As an avid gamer, I was none too happy when I first heard that gaming was being co-opted by the corporate world. Gaming was something which I associated with relaxing after work or if I was really in the mood for ‘standing up to the man’ then by playing solitaire on the office laptop during working hours. Now rather than being associated with stimulation and fun, it was going to make its entrance in the rather more staid, business world under the garb of ‘gamification’. What would the management gurus come up with next, I thought- comic-ification or sport-ification?
By now, we have all heard the hype about gamification, and how the new generation of millenials; having been brought-up on a diet of video games now expect the same experience in the workplace. Gamification seeks in order to keep them engaged and extract the maximum productivity by bringing gaming elements into the workplace. According to Gartner, they predict over 70 Percent of Global 2000 organisations will have at least one Gamified Application by 2014. So that sounds good, right?
When I began gaming, way back in the early 90s, most games were side-scrolling 2D games, where the game pulled you along in a defined way, and you were rewarded as you achieved certain targets or levels – this can be compared to the status of gamification in the workplace today. With most of our clients, I see that gamification is largely restricted to leaderboards or the awarding of badges and points for achieving predefined targets in business processes. This has definitely helped in improving these areas – at one call centre, for instance, it was seen that call handling times fell by 15%, whilst sales improved by 8 to 12% for certain sales agents; but they have been largely isolated initiatives. Even the Gartner report only talks about organizations having at least one application gamified, hardly something which will transform the enterprise
What games today, such as Uncharted 3 or GTA IV or Massively Multiplayer Online Games (MMOs), strive to achieve is a complete immersive gaming experience, where you control your character/avatar as they move within a complete environment; there are tasks to do, but you can also explore and discover on your own, and uncover hidden ‘secrets’. And this is exactly where gamification in the workplace needs to go and BPM can help drive us to this next level. Gamification can be used to encourage people in the day-to-day job, but should also inspire them in other areas such as learning and innovation. We can learn from online, multi-player gaming in which gamers often collaborate and cooperate to complete tasks and solve puzzles. BPM with its ability to orchestrate enterprise-wide processes can help deliver this immersive experience. In areas, such as innovation which require knowledge workers to collaborate, then a flexible platform like BPM can seamlessly facilitate this. Even when it comes to process development and innovation, there is a lot of scope for gamification-enabled BPM as a modelling and collaboration platform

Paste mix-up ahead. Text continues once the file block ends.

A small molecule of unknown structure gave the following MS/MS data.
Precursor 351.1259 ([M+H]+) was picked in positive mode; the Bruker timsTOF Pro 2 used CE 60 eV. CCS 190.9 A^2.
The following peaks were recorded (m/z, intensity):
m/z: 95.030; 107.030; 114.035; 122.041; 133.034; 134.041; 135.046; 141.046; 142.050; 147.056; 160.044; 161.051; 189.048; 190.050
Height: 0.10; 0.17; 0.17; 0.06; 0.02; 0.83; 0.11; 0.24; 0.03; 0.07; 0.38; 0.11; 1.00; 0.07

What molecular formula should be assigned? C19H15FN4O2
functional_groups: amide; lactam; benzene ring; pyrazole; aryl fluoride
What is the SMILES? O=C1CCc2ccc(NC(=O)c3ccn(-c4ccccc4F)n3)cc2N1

What organizations need to do is look at how they want to incorporate gamification specifically for their unique needs, and use game designers to realize this vision. BPM can provide the platform for this, and we have been seeing BPMS providers incorporating basic gamification elements, we expect this to continue and accelerate. If this happens, then gamification-enabled BPM (or should it be BPM-enabled gamification?!) may be the key to delivering a truly immersive experience, and in the process deliver a superior workplace experience for the modern employee. And in which case I will look forward to the next “-ification” with rather less scepticism!